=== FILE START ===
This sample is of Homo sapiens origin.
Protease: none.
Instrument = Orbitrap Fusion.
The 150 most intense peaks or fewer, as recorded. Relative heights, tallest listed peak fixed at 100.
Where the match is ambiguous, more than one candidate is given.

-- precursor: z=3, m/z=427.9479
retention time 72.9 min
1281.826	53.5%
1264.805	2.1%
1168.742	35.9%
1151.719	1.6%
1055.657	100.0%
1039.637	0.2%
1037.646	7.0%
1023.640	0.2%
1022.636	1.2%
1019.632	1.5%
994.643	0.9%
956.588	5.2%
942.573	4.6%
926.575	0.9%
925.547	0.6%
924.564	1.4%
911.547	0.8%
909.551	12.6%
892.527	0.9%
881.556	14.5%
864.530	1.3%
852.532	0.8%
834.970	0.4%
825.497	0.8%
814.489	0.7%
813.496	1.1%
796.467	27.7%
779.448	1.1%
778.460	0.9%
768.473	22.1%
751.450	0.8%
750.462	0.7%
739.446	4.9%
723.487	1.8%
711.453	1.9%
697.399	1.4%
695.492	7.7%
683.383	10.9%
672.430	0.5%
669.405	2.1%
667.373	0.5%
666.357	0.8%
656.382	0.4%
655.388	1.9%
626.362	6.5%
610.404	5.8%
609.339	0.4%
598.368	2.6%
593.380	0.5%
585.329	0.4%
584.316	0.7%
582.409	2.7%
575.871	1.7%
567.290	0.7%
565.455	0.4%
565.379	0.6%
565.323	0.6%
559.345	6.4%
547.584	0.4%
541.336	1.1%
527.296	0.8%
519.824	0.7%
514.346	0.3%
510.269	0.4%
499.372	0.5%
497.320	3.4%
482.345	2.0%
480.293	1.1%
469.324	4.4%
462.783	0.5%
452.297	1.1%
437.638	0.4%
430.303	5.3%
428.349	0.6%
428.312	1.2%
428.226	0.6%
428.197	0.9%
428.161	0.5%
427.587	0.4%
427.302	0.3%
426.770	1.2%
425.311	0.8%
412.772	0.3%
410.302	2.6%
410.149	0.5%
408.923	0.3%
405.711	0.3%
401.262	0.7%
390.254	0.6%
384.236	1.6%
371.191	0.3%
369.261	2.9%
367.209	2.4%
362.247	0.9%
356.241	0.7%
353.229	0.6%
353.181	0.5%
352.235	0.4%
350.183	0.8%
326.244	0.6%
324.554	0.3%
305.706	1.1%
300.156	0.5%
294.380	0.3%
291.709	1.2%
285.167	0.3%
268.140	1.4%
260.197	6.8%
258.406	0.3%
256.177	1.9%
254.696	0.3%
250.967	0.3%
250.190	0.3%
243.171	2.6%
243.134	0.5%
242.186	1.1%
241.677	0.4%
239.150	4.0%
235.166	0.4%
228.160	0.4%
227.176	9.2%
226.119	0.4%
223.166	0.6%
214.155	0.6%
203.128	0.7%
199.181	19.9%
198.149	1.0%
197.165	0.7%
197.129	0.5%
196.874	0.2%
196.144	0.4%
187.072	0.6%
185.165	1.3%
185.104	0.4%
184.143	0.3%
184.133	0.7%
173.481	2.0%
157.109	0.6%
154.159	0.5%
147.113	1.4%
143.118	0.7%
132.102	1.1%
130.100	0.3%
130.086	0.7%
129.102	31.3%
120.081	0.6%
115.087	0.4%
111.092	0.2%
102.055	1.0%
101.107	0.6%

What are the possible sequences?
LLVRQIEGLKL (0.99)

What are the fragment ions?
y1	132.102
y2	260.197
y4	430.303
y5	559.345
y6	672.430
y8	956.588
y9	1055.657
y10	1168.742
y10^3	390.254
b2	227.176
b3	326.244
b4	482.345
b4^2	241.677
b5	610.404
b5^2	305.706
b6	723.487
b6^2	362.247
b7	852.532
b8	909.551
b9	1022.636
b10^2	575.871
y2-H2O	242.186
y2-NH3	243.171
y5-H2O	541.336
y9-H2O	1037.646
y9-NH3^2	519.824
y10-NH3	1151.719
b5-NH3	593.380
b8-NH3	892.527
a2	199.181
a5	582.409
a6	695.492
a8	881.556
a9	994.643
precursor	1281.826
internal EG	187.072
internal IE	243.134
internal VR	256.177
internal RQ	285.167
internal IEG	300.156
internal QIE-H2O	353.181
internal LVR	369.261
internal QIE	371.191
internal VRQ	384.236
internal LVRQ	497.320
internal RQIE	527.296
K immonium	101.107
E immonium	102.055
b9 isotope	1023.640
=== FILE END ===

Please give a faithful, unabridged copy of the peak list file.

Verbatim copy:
This sample is of Homo sapiens origin.
Protease: none.
Instrument = Orbitrap Fusion.
The 150 most intense peaks or fewer, as recorded. Relative heights, tallest listed peak fixed at 100.
Where the match is ambiguous, more than one candidate is given.

-- precursor: z=3, m/z=427.9479
retention time 72.9 min
1281.826	53.5%
1264.805	2.1%
1168.742	35.9%
1151.719	1.6%
1055.657	100.0%
1039.637	0.2%
1037.646	7.0%
1023.640	0.2%
1022.636	1.2%
1019.632	1.5%
994.643	0.9%
956.588	5.2%
942.573	4.6%
926.575	0.9%
925.547	0.6%
924.564	1.4%
911.547	0.8%
909.551	12.6%
892.527	0.9%
881.556	14.5%
864.530	1.3%
852.532	0.8%
834.970	0.4%
825.497	0.8%
814.489	0.7%
813.496	1.1%
796.467	27.7%
779.448	1.1%
778.460	0.9%
768.473	22.1%
751.450	0.8%
750.462	0.7%
739.446	4.9%
723.487	1.8%
711.453	1.9%
697.399	1.4%
695.492	7.7%
683.383	10.9%
672.430	0.5%
669.405	2.1%
667.373	0.5%
666.357	0.8%
656.382	0.4%
655.388	1.9%
626.362	6.5%
610.404	5.8%
609.339	0.4%
598.368	2.6%
593.380	0.5%
585.329	0.4%
584.316	0.7%
582.409	2.7%
575.871	1.7%
567.290	0.7%
565.455	0.4%
565.379	0.6%
565.323	0.6%
559.345	6.4%
547.584	0.4%
541.336	1.1%
527.296	0.8%
519.824	0.7%
514.346	0.3%
510.269	0.4%
499.372	0.5%
497.320	3.4%
482.345	2.0%
480.293	1.1%
469.324	4.4%
462.783	0.5%
452.297	1.1%
437.638	0.4%
430.303	5.3%
428.349	0.6%
428.312	1.2%
428.226	0.6%
428.197	0.9%
428.161	0.5%
427.587	0.4%
427.302	0.3%
426.770	1.2%
425.311	0.8%
412.772	0.3%
410.302	2.6%
410.149	0.5%
408.923	0.3%
405.711	0.3%
401.262	0.7%
390.254	0.6%
384.236	1.6%
371.191	0.3%
369.261	2.9%
367.209	2.4%
362.247	0.9%
356.241	0.7%
353.229	0.6%
353.181	0.5%
352.235	0.4%
350.183	0.8%
326.244	0.6%
324.554	0.3%
305.706	1.1%
300.156	0.5%
294.380	0.3%
291.709	1.2%
285.167	0.3%
268.140	1.4%
260.197	6.8%
258.406	0.3%
256.177	1.9%
254.696	0.3%
250.967	0.3%
250.190	0.3%
243.171	2.6%
243.134	0.5%
242.186	1.1%
241.677	0.4%
239.150	4.0%
235.166	0.4%
228.160	0.4%
227.176	9.2%
226.119	0.4%
223.166	0.6%
214.155	0.6%
203.128	0.7%
199.181	19.9%
198.149	1.0%
197.165	0.7%
197.129	0.5%
196.874	0.2%
196.144	0.4%
187.072	0.6%
185.165	1.3%
185.104	0.4%
184.143	0.3%
184.133	0.7%
173.481	2.0%
157.109	0.6%
154.159	0.5%
147.113	1.4%
143.118	0.7%
132.102	1.1%
130.100	0.3%
130.086	0.7%
129.102	31.3%
120.081	0.6%
115.087	0.4%
111.092	0.2%
102.055	1.0%
101.107	0.6%

What are the possible sequences?
LLVRQIEGLKL (0.99)

What are the fragment ions?
y1	132.102
y2	260.197
y4	430.303
y5	559.345
y6	672.430
y8	956.588
y9	1055.657
y10	1168.742
y10^3	390.254
b2	227.176
b3	326.244
b4	482.345
b4^2	241.677
b5	610.404
b5^2	305.706
b6	723.487
b6^2	362.247
b7	852.532
b8	909.551
b9	1022.636
b10^2	575.871
y2-H2O	242.186
y2-NH3	243.171
y5-H2O	541.336
y9-H2O	1037.646
y9-NH3^2	519.824
y10-NH3	1151.719
b5-NH3	593.380
b8-NH3	892.527
a2	199.181
a5	582.409
a6	695.492
a8	881.556
a9	994.643
precursor	1281.826
internal EG	187.072
internal IE	243.134
internal VR	256.177
internal RQ	285.167
internal IEG	300.156
internal QIE-H2O	353.181
internal LVR	369.261
internal QIE	371.191
internal VRQ	384.236
internal LVRQ	497.320
internal RQIE	527.296
K immonium	101.107
E immonium	102.055
b9 isotope	1023.640